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From Adam Peller <>
Subject Re: AJAX Toolkit Framework Proposal
Date Wed, 21 Dec 2005 04:18:38 GMT
Hey Sanjiva!  Yeah, it's been a while.  I've been trying to follow your
projects and blogs over the years.  Sounds like all is going well.

No secret agendas here :)  Happy to answer.

>So this may not be an appropriate part of the discussion for deciding
>whether to accept this for incubation or not but I'm concerned about
>complexity. A key reason for the evolution of AJAX is that the "old way"
>was too damned complicated. This proposal appears to be offering a
>framework to layer over frameworks! Is that correct? If so why do you
>believe that anyone other than the Zimbra toolkit (which is part of this
>proposal) will in fact come and port their framework to this world.

For starters, I have to apologize for the names.  "Toolkits" and
"Frameworks" are likely to be misinterpreted, and yes, it almost sounds
circular.  Hopefully we can come up with a better name for the tooling
subproject, but any time we come up with something, it gets shot down
internally as an existing trademark.  We're open to suggestions :)

There's really no meta-framework here, per se, and nothing to port.  Here's
what we're trying to do:

1) The tooling subproject consists of some generic DHTML/AJAX tooling that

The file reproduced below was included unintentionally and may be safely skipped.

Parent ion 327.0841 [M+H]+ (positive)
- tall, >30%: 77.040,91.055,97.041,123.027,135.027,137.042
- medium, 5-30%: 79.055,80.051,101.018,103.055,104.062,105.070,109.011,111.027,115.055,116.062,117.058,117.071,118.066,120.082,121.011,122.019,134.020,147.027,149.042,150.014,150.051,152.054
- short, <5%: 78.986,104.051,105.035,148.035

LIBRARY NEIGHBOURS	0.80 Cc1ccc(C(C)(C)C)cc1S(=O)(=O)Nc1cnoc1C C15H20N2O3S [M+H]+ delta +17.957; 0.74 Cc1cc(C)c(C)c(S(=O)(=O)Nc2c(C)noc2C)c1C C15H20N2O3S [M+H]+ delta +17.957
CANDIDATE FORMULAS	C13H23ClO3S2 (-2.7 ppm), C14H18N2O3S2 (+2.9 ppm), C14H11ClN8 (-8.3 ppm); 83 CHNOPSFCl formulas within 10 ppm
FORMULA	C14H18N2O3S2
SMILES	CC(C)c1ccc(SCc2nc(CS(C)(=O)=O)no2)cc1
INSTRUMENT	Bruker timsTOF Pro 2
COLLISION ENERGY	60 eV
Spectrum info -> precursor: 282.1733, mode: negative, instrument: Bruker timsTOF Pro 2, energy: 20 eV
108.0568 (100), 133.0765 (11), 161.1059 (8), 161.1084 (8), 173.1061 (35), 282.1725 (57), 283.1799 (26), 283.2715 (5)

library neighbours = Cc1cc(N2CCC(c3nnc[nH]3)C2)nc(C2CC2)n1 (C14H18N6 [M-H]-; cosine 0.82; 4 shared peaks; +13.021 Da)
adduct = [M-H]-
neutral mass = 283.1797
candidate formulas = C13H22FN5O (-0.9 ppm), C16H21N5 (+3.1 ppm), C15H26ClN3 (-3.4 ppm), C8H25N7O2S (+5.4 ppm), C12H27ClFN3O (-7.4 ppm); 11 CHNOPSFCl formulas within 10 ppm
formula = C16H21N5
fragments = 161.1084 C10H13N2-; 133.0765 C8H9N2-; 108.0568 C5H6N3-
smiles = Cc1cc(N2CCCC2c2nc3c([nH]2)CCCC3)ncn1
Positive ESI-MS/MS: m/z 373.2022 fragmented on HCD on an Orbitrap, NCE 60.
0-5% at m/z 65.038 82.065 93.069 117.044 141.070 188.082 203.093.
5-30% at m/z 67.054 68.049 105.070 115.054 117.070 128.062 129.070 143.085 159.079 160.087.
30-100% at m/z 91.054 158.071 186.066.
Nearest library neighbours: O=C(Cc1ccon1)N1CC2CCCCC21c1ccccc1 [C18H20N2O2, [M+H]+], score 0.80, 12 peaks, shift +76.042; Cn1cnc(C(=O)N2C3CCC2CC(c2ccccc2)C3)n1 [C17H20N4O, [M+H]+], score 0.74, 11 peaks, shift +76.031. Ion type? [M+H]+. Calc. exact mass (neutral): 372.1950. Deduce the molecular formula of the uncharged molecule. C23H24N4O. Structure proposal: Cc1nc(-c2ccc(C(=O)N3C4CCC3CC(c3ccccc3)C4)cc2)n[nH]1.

ought to be applicable to just about anyone.  We then provide plugins (you
might think of them as adapters) to support various runtimes, like Zimbra.
(The submission has implementations for Zimbra and Rico, and we're working
on support for Dojo as well)  The plugins start out by handling the
mechanics of creating projects, structuring directories, deploying projects
and the like.  We all know how painful these things can be to do manually.
In addition to this, there are wizards to guide you through code creation,
snippets and templates for repetitive tasks, etc.   Typically this does not
require any change to the runtimes, though in the case of Zimbra we did
shuffle the directory structure around a bit.  The tooling "framework" is
extensible so that support for other runtimes can be added.  We even
provide tooling to create the tooling.  This starts with a boilerplate
process, driven by a wizard, which asks for things like the location of the
libraries, naming patterns and templates for empty pages, etc.  The result
is a set of plugins which act as adapters to the new runtime.  I hope that
runtime authors would jump at the chance to write adapters so that their
users could enjoy the benefits of IDE integration.

2) The other subproject is Zimbra itself, but there may be other runtimes
here as well.  As you say, the main goal here is to provide layers of
abstraction to hide the traditional browser tricks and quirk modes to make
browser-based programming more productive, and Zimbra does this well.

>Also, is the proposed framework intended as a client side platform? That
>is, is it basically an alternative to using a browser on the client side
>as a host for AJAX applications? Or is it just some kind of tooling